Subduing China an empty gesture as Trump-shy Asia courts Beijing
May 30 2018
By Bob Carr
Note: This article appeared in The Australian on May 30 2018.
Senator Jim Molan is blunt about something Australians can’t wish away: the shift in power in the South China Sea. The former senior army officer said: 'The Chinese will not be dislodged from the South China Sea short of all-out war.' Whether we conduct naval operations like those of the Americans is now irrelevant.
Another response is proving pretty irrelevant, too. That is the Quad, the name given to the mechanism set up last November between the US, India, Japan and Australia. The Quad had always been tentative, nothing more than a single meeting in the margins of the East Asia Summit.
Commentator Rory Medcalf called the Quad 'a symbol that the best hope of moderating a strong China’s behaviour involves others showing solidarity with each other'.
But six months on, the Quad has failed what was always going to be its acid test: harmonising policy towards China. From Australia’s perspective, this was confirmed with a dramatic gesture from India. Late last month India slammed the door on Australia joining the Malabar naval exercises, reportedly because India’s Narendra Modi was giving greater priority to the success of his April 27 meeting with Chinese President Xi Jinping. Modi wants a resilient bilateral relationship with China. He sees Donald Trump as protectionist — and perhaps Australia, at the moment, as a bit too rhetorically anti-China.
Japan has shown that the Quad won’t determine its China options. The bilateral meeting on May 8 between Japanese Prime Minister Shinzo Abe and Chinese Premier Li Keqiang was a signal Japan and China were relegating their territorial dispute in the East China Sea. Japan, too, is hit with Trump’s tariffs and worries at his unpredictability on North Korea.
On May 9 Japan participated in a trilateral summit with South Korea and China to explore options for the peninsula. Unlike the Quad meeting of last November, the three nations were represented by leaders, not second-level public servants.
A China-Japan rapprochement is under way. That one-hour meeting that launched the Quad won’t restrain Abe from exploring a better relationship with Beijing. Diplomacy in northeast Asia is fluid and the US is unpredictable.
Before Japan, Li had visited Indonesia. Only six days earlier, CNBC had broken the story that China had installed anti-ship cruise missiles on three outposts. Any Australian foreign minister would have had no alternative but to speak, as Julie Bishop did on May 4, expressing opposition to militarisation of the region. But the Indonesian President did not even mention China’s missiles. He did not raise them with the Chinese Premier.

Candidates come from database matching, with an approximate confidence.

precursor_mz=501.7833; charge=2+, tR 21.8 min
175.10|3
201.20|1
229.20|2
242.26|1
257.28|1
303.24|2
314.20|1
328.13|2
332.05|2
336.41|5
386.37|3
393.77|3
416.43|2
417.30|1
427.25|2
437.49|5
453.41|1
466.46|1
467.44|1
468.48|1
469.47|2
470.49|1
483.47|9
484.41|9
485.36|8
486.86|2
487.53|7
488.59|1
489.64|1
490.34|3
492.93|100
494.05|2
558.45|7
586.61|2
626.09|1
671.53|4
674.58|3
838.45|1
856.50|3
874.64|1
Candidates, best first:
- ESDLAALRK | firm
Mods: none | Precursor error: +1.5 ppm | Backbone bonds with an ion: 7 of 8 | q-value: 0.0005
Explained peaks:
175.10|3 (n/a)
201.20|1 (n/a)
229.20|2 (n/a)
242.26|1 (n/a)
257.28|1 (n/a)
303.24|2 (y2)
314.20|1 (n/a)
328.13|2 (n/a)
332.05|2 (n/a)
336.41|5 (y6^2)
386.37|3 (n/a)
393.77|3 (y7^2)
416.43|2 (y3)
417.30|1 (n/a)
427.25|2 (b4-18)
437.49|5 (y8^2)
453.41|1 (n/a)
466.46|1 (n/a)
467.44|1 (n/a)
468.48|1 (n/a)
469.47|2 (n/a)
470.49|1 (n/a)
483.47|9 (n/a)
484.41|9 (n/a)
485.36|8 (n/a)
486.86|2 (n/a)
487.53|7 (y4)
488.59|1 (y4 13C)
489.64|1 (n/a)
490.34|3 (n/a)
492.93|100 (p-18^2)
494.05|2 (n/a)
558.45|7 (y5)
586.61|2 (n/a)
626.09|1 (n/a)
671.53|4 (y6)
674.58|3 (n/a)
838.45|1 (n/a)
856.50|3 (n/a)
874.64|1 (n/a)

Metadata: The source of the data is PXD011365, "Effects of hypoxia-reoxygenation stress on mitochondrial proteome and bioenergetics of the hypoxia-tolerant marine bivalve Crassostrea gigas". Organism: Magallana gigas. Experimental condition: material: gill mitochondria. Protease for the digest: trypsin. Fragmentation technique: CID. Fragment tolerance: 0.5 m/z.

The Quad and its implicit mission — to balance China — is not influencing Southeast Asians. In fact the 10 Association of Southeast Asian Nations states are pursuing their own engagement with China. The Philippines’ view of the militarisation of the South China Sea was summed up by Rodrigo Duterte, who said: 'Ignore the missiles there. They are not for us.' This did not change much when China landed long-range bombers on an airstrip in the South China Sea on May 17.
In Sydney in March, Singapore’s Lee Hsien Loong had expressed a cautionary note about the Quad, saying: 'We do not want to end up with rival blocs forming or countries having to take one side or the other.'
Some of the hopes invested in the Quad capture our neuralgia about being left alone in Asia. Witness how seriously some Australians took a stray comment from a US official in February that Quad countries might sponsor their own Belt and Road Initiative.
The BRI is by definition China exporting surplus infrastructure. When Shanghai is linked to Kunming by high-speed rail, the next step is high-speed rail into the northern ASEAN states; same with highways, pipelines and ports. India has no such surplus capacity and its voters probably would fling from office any government that said it would sponsor investment in the 'Stan' states instead of meeting the country’s own needs.
The US has the chronic infrastructure deficit of a failed state. The much-discussed upgrade of a rail link from San Francisco to Los Angeles may be completed in 2040. Against China’s 25,000km, the US can’t boast 1km of high-speed rail.
Of the Quad members, only Japan has the capacity to compete with China’s export of infrastructure. That competition — in Thailand and Indonesia, for example — will be serious and therefore beneficial all around.
I’ve previously said the Quad may be a warning to China about the cost of assertiveness in maritime disputes. But if Southeast Asians are indifferent, and if Japan and India are reinvigorating their China links, then the Quad looks little more than a gesture. I’m not pretending this is the happiest outcome for Australia. The Quad was never going to be an Asian NATO, but right now it lacks even the value of the modest hedge that I thought might have been within reach.
Bob Carr is director of the Australia-China Relations Institute at the University of Technology Sydney. He is a former Australian foreign minister and was the longest serving premier of NSW.